The area in and around Kihei has a fascinating cultural heritage, complete with tales of warring gods, fierce battles, and royal fish ponds that were kept faithfully by the local residents.  Although the area has become increasingly more industrialized, Kihei continues to maintain much of the charm of a sleepy little fishing village. Many tourists are unaware that KIHEI also includes Wailea and Makena. Wailea and Makena are NOT TOWNS, nor are they cities, they are neighborhoods. Pretty much the entire southern coastal area of the island is Kihei, FYI.

One of the best ways to get a feel for the culture of Kihei is to take a walking tour of the area. To see most of Kihei, you definitely will want to have either a car, or if you prefer, at least a bicycle or Moped. Otherwise, you miss so much. Check out some books from the Kihei library, and read up on the history of area. or better yet, do some research before your trip, so you will know what and where you would like to go. Stop by the Open-Air Church that was built in 1853 as a memorial to David Malo, a renowned scholar and historian.   It is now called the Trinity-by-the-Sea Chapel, but services are still conducted there and it's worth a visit to see.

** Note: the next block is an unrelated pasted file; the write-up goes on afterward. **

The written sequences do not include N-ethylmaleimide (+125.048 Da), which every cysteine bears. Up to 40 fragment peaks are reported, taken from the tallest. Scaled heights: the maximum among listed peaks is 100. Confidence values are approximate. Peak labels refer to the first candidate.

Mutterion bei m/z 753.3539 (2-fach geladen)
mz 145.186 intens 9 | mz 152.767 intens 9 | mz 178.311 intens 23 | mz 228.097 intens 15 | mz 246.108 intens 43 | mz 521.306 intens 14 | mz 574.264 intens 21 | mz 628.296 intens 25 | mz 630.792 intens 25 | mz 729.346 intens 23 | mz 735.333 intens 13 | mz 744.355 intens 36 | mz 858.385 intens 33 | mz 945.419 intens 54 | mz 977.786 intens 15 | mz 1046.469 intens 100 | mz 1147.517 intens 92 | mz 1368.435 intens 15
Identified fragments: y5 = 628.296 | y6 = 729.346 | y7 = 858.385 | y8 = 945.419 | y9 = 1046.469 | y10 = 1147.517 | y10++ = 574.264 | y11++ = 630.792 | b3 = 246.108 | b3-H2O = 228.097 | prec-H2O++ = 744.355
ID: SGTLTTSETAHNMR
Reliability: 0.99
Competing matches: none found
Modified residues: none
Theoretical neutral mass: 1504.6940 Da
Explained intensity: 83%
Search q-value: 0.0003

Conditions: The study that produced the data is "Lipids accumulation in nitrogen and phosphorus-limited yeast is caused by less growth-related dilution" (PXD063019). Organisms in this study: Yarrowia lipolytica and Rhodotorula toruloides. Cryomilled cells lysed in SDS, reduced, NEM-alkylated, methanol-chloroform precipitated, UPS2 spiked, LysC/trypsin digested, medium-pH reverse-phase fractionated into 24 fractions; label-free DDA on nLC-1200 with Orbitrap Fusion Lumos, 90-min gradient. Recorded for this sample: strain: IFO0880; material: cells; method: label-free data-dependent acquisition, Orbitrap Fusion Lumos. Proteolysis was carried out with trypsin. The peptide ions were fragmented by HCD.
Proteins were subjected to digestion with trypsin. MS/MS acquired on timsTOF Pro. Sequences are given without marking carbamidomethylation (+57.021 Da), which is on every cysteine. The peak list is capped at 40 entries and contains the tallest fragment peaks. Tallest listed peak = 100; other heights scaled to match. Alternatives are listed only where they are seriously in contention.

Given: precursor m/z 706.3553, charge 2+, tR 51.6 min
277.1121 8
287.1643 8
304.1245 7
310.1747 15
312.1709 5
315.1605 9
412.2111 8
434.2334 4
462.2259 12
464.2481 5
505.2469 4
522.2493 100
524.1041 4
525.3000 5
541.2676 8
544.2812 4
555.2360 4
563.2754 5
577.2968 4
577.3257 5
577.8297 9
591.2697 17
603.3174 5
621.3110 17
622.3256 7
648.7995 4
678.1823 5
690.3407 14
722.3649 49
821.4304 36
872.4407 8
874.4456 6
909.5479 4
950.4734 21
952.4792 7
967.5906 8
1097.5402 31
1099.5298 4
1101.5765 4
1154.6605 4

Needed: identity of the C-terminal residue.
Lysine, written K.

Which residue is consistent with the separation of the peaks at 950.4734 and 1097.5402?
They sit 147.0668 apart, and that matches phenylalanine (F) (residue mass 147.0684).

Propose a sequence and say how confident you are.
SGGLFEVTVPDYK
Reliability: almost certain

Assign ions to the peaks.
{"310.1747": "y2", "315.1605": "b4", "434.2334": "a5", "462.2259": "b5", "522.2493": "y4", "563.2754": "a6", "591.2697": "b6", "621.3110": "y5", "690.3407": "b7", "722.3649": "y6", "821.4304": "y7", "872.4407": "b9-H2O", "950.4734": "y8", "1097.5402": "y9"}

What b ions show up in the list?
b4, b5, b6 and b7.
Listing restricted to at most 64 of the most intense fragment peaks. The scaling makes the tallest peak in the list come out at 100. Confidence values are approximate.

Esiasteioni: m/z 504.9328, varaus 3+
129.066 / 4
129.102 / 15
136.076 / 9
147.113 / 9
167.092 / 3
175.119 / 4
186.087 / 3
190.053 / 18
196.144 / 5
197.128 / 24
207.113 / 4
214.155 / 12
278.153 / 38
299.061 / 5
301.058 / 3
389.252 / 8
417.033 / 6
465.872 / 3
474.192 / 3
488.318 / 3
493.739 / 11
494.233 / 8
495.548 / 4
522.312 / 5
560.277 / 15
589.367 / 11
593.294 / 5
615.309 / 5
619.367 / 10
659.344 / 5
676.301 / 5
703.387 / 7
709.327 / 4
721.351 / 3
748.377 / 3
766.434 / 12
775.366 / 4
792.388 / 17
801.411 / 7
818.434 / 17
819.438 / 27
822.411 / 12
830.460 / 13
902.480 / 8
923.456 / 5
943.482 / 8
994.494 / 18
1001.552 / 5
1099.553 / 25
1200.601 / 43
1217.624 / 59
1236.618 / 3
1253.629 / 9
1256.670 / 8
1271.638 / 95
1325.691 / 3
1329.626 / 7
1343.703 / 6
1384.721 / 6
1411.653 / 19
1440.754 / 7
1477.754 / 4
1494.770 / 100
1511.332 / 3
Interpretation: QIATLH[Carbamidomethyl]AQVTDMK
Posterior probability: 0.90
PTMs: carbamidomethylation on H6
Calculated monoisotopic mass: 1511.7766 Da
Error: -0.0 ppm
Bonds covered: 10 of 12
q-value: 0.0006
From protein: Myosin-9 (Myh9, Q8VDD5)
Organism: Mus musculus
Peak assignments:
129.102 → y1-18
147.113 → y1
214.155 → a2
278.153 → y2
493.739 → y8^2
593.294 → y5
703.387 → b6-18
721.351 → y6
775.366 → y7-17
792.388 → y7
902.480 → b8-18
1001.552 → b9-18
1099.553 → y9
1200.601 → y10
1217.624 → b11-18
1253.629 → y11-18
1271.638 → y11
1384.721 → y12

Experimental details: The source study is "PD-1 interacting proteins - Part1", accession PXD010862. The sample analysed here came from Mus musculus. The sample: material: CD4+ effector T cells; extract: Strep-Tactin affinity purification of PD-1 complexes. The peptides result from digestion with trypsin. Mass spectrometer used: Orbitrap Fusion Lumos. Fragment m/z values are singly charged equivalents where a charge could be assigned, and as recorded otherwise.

Another great way to soak up some local culture is to try the local food. Go to the little hole in the places too; they are the best! Hawaiian fare is really a mix of many different cultures. One main staple served with just about every meal is steamed rice- eggs, spam and steamed rice is a very popular local breakfast. Try lau lau, chicken katsu, chicken long rice, and mahi mahi and ono. Fresh fish can't be beat in the islands!   Make sure to go to the local farmer's markets. There is one every Saturday morning from about 7-11 am outside the Long's drugstore in Azeka center. Wonderfully fresh produce locally grown, much better than anything you will find at any store there. Maui grown oranges, Maui onions, etc.

One best-kept secret, is that  the Long's store on S. Kihei Rd, is the only retail store on the island that has the hook-up to the Maui cattle beef ranch on the island. You can buy tasty, tender steaks from Long's that will literally melt in your mouth, and not at over-the-top prices either! Nothing added to the meat. Check it out, they are in the back of the store, to the right of the Roselani Ice Cream rack, another great thing you must try, or else you haven't been to Maui!  And it must be Haupia Flavor. Haupia is a coconut pudding that is served at many Hawaiian dinners, especially luaus.

Best thing to do anywhere though, is ask questions. Talk to people in the stores, restaurants, on the beach, etc.